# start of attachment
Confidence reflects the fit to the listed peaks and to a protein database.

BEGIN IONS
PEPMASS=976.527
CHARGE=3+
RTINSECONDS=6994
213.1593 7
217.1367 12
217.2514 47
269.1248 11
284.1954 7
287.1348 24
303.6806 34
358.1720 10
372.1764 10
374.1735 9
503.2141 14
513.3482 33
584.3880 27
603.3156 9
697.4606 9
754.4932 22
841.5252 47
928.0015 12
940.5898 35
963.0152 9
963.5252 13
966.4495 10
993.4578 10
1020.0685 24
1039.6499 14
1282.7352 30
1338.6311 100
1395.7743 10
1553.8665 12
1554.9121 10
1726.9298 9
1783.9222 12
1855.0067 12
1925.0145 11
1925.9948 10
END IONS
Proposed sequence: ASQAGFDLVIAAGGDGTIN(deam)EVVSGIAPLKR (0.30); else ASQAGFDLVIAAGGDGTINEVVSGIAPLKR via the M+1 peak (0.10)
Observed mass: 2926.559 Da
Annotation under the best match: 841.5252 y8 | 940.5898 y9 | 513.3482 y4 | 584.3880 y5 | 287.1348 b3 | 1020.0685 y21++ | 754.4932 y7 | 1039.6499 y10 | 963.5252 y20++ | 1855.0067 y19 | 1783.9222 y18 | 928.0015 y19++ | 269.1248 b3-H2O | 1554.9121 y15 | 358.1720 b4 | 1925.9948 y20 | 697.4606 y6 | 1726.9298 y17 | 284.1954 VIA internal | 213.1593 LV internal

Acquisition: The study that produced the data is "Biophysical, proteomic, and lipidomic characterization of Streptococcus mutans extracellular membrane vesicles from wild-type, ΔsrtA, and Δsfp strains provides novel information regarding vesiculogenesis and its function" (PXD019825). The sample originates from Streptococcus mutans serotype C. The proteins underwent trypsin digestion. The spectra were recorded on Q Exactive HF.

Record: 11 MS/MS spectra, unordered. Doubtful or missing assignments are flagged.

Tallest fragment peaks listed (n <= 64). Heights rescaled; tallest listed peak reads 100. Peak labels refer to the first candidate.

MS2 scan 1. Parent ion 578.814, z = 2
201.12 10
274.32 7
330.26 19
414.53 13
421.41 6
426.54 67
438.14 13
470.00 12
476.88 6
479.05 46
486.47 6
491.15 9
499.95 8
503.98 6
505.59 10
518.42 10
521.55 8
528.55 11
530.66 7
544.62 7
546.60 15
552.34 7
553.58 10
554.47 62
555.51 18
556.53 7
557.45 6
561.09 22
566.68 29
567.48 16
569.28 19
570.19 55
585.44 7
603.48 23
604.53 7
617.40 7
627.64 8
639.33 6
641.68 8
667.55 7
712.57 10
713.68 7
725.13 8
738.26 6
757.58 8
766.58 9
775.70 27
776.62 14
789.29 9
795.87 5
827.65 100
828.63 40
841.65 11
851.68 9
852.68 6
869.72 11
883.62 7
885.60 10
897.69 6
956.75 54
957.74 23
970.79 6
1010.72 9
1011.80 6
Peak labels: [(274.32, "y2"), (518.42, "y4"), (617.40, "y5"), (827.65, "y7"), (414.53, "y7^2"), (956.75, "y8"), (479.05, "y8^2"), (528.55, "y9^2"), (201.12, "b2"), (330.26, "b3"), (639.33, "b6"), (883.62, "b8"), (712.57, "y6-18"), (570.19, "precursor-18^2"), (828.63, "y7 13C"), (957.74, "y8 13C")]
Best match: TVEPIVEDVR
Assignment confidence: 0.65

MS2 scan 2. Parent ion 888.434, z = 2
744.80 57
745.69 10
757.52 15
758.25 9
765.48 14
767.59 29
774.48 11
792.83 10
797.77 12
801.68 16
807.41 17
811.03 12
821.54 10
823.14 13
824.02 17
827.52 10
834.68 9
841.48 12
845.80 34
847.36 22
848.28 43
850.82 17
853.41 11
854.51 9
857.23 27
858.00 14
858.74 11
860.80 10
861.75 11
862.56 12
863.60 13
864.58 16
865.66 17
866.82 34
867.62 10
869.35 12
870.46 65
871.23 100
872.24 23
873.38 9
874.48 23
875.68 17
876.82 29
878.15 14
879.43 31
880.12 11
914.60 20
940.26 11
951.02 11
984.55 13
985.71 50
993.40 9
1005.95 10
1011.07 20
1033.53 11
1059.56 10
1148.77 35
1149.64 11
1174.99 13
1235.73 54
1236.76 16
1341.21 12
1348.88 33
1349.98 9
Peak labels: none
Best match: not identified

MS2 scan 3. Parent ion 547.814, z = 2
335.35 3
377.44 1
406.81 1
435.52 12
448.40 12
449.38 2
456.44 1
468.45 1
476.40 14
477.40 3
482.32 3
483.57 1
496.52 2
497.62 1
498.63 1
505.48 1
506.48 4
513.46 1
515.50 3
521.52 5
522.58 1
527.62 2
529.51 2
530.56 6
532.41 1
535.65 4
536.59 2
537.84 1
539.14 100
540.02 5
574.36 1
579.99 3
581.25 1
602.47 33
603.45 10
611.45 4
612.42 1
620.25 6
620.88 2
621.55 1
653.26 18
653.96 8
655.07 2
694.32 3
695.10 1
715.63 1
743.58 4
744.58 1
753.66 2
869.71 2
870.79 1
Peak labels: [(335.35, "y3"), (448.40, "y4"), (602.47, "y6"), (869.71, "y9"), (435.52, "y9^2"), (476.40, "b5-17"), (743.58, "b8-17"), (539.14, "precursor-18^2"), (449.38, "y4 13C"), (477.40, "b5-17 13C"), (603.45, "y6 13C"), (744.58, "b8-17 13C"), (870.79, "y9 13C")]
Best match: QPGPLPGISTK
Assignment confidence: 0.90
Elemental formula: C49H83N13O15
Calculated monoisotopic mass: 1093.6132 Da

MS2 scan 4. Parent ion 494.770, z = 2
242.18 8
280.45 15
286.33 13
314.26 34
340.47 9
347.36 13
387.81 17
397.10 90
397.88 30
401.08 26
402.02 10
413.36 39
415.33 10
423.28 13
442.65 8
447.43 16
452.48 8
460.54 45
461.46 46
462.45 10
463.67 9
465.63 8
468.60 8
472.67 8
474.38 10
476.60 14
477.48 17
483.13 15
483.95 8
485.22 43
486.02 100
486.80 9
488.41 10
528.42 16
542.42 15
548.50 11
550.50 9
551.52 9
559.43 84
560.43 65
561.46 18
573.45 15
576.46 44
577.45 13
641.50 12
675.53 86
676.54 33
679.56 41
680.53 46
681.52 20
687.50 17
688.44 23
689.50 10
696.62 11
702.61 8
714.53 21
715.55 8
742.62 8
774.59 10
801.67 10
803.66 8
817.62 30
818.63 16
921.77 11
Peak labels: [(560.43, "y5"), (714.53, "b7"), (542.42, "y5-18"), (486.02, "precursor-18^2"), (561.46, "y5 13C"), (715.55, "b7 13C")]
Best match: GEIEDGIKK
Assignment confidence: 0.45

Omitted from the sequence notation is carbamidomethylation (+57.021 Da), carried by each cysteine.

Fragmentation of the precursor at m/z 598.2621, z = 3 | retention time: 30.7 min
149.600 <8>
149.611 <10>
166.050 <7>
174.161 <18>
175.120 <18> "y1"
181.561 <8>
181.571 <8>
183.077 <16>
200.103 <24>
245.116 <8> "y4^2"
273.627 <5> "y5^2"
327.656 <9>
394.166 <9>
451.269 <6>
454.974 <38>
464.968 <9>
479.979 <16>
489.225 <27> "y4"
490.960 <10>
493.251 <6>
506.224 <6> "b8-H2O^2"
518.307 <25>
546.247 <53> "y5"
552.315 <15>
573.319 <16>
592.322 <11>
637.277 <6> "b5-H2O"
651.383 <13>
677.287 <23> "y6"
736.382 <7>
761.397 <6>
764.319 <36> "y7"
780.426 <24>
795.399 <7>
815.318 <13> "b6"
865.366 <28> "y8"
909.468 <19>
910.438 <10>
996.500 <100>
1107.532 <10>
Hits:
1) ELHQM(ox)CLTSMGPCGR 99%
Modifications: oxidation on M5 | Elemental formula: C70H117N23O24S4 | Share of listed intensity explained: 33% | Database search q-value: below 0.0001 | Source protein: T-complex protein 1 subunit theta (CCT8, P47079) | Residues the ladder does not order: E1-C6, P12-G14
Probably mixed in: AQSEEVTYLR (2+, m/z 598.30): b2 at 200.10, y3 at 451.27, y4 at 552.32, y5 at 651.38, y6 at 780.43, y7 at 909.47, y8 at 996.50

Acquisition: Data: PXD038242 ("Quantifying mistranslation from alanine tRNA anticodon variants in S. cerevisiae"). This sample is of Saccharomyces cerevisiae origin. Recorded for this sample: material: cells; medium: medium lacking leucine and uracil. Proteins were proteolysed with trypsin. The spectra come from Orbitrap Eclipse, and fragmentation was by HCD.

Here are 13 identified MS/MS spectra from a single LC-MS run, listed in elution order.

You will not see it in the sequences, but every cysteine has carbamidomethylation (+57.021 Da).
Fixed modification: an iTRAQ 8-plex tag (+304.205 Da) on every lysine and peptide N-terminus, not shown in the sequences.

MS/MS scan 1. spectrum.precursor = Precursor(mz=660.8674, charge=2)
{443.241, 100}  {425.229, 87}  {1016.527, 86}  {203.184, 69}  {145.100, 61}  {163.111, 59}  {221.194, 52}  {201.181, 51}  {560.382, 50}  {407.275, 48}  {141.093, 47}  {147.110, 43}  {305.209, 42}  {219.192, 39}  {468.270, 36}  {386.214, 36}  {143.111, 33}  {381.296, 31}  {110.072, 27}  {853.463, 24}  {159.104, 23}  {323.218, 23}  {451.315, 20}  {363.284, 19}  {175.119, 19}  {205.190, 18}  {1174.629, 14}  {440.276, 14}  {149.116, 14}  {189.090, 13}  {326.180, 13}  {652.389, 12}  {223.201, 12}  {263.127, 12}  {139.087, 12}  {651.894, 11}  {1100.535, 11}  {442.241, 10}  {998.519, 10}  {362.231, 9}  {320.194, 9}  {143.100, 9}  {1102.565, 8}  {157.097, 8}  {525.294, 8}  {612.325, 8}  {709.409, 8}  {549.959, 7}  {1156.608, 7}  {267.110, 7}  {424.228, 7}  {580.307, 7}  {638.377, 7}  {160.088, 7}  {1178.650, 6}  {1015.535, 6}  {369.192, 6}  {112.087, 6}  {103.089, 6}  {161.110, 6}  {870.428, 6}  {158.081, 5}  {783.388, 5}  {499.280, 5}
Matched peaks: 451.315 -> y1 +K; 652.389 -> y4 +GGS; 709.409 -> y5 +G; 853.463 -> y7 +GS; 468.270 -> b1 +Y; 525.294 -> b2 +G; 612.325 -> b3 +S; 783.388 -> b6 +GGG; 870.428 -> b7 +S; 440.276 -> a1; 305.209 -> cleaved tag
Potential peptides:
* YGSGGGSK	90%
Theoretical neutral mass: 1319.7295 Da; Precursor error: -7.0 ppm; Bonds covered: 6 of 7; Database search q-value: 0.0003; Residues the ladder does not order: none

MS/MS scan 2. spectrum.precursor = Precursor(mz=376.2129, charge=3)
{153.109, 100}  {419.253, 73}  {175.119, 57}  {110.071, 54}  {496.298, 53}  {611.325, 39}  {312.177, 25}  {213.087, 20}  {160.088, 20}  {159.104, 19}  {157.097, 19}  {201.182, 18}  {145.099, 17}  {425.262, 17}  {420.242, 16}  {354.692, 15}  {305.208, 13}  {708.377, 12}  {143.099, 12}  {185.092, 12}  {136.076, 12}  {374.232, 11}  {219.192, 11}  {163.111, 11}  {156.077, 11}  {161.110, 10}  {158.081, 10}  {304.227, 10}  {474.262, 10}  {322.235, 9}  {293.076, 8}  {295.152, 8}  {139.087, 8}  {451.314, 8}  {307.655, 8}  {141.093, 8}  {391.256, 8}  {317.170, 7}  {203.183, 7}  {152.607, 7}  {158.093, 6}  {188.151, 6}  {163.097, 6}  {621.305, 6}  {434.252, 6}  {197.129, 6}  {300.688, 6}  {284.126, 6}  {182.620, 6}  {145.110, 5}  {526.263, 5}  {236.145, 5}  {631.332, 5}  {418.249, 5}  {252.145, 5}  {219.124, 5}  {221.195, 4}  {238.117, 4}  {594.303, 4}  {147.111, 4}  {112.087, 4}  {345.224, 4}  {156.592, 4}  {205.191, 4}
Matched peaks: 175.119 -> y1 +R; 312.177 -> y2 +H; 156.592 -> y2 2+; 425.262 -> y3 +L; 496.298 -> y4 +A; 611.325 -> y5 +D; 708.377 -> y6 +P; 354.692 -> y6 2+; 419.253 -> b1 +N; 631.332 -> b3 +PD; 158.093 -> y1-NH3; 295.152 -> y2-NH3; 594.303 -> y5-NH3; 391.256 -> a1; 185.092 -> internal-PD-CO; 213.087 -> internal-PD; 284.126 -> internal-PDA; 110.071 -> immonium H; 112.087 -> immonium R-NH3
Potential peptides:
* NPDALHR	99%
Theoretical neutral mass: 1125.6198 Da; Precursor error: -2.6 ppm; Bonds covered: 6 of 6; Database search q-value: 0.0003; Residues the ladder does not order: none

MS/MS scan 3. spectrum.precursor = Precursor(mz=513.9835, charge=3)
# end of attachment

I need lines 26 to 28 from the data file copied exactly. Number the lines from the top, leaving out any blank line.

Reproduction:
963.5252 13
966.4495 10
993.4578 10